That is why I was particularly pleased with the recent release of a new mini-series—Los Archivos del Cardenal—on Chile’s national broadcast channel, Televisión Nacional de Chile (TVN). The series, consisting of 12 "chapters," takes cases collected by the Vicaría de la Solidaridad under Cardinal Raul Silva Henríquez during the dictatorship and reproduces them for public consumption. For those not in the know, the Vicaría, an organization of religious and lay Catholics, as well as non-believers, was arguably Latin America’s most active, if not high-profile, human rights organization during the 1970s and 80s. It worked to protect Chileans suffering from Augusto Pinochet’s persecution by offering legal, medical, moral, and financial help, as well as establishing numerous national and international networks of support. It is no secret, then, that the Vicaría is intimately linked to human rights activism and, moreover, that it has created an archive that documents crimes against humanity.
Neither is it a secret that Los Archivos is a fictitious account of the past, however based in and inspired by the actual Vicaría. Nicolás Acuña, director of the show, has taken the sensitive subject of dictatorship and exposed it through the commonplace medium of public television—to the chagrin of some and championing of others. In a conversation with Acuña, I learned that among those who supported the creation of the show—a group that includes former Vicaría social workers and Chile’s first transitional president, Patricio Aylwin (1990-1994)—are historians and other academics who helped with the series’ stories. Acuña, born in Chile in 1972 and raised in exile in Sweden after the coup, wanted to create an “historical document that pays tribute to Vicaría workers,” something that he feels fell through the cracks during the center-left Concertación governments between 1990 and 2010.
The careful avoidance of Chile's tumultuous past has made itself felt in both opposition to the show and the creators' caution in approaching stories of resistance. Senator Carlos Larraín voiced the conservative response when he said, “The series takes events that occurred exactly 40 years ago, but with an obvious political connotation: the left as victim, and this is what gives fans the fire to act politically with a certain amount of superiority” (author's translation). Moreover, Acuña told me that to attract more viewers (or put fewer off), the team “couldn’t play too much with the theme of human rights.” This, then, is why the series is also laced with racy scenes of love and has, well, a fictitious feel of a “police-investigative series.”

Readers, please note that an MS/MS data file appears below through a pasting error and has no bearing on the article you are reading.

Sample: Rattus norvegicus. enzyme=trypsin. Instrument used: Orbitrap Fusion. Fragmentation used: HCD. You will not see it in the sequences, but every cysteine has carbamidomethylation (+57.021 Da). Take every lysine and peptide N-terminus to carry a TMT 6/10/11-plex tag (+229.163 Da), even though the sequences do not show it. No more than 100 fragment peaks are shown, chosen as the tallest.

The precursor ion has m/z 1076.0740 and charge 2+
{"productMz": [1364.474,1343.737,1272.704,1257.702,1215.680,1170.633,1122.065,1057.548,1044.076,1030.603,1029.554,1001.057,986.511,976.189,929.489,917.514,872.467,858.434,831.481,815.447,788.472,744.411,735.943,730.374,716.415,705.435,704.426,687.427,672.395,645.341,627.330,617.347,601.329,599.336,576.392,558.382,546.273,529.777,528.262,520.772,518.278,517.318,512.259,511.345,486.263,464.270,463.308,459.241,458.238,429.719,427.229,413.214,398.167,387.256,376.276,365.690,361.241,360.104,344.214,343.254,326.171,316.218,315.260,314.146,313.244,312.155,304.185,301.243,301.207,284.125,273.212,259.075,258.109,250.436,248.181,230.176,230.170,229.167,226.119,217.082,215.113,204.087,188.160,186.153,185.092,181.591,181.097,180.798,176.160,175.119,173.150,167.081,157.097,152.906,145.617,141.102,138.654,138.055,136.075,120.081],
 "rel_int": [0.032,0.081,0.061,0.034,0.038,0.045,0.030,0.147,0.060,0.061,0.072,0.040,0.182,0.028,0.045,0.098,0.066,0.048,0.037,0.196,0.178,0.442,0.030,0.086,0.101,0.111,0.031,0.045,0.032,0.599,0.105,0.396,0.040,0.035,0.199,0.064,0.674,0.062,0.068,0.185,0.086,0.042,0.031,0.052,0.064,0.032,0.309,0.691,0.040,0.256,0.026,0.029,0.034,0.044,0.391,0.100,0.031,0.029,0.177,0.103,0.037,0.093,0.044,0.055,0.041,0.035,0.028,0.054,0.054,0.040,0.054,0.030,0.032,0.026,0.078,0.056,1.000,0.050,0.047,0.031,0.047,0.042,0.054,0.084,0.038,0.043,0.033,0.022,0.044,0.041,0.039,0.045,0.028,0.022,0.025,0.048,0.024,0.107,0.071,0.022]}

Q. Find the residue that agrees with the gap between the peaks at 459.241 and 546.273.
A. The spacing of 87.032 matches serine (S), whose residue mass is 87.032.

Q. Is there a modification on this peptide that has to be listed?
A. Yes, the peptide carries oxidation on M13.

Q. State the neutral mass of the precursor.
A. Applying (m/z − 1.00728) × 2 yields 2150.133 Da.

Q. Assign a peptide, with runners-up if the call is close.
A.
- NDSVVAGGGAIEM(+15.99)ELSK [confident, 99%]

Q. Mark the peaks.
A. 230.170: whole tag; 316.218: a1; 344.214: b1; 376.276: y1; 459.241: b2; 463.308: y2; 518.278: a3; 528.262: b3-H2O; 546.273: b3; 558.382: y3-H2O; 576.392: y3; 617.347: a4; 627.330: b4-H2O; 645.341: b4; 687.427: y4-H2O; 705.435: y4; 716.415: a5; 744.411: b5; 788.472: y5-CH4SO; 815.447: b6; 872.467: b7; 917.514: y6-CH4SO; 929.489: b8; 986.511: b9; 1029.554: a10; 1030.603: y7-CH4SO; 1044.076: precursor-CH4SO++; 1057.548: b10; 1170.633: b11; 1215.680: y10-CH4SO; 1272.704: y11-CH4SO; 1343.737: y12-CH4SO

But in an interview on Chile’s popular 24hrs, Acuña and actor Francisco Melos also spoke of the responsibility to show, despite the hardships of dictatorship, that people still lived, loved, drank whiskey, and laughed. Thus, the debate that is circulating in op-eds, public discourse, the political circus, and my circle of friends, revolves not only around the usefulness of fiction versus history, but the reality of present and past politics, to say nothing of the demands of TV as a dramatic form. Meanwhile, for the first time on public television, open references that damn the dictator(ship) are flashing across millions of Chilean screens.
However, even if the (political) line between the Vicaría’s history and the fiction of Los Archivos is unclear, what is clear are the paralyzing scenes of torture, daylight disappearances, and the discovery of human remains in hidden graves. Too, the series is not short on uncovering moral motives and struggles. In one particularly moving scene, Chileans are invited to muse on the moral compass of a torturer of the country’s infamous National Center of Intelligence (CNI) as he returns home from work to stroke the cheek of his sleeping son. As a viewer, I find that these images send shivers down my spine, a response that combines the emotive, the moral and the political. Moreover, and especially important, I think, is that for the interested and/or skeptical, follow-ups and fact-checking of each “chapter” can be cross-referenced to the “real” or “archived” case vis-à-vis a project directed by the Universidad Diego Portales. There is also the option of visiting the Vicaría’s successor organization, La Fundación de Documentación y Archivo de la Vicaría de la Solidaridad (pictured above), to continue the historical inquiry.
Approaching the past in post-dictatorship Chile is no easy task. From fictional crash-course lessons on public television to more established forms of memory-making through museums and memorials, any entranceway into Chile’s painful past is significant—and controversial, given the national and international public attention and debate that Los Archivos has generated in interviews, articles, and reviews. As historian Steve Stern recently suggested while speaking at the “Memories in Construction” seminar at the Museum of Memory and Human Rights in Santiago, Los Archivos is another step in the "materialization of memory in the physical-cultural landscape of a new generation of Chileans too young to have a direct remembrance of the dictatorship."
Los Archivos, like other films and television based on history, raises the question: when (or) is it useful to fictionalize the past? Or can fictionalized history serve a special purpose when approaching sensitive issues such as crimes against humanity? Whatever your answer, in Chile, for better or worse, the “materialization of memory” of such crimes for today’s generation is taking root in the form of Acuña’s “historic document”—a collaborative but careful effort that is more loyal to the past than it is faithful. Yet, despite this reality of fiction, I look forward to what I hope is a not-too-distant future when my airplane conversations can focus on Chile’s physical-cultural landscape, not just its natural beauty.
~ Zachary McKiernan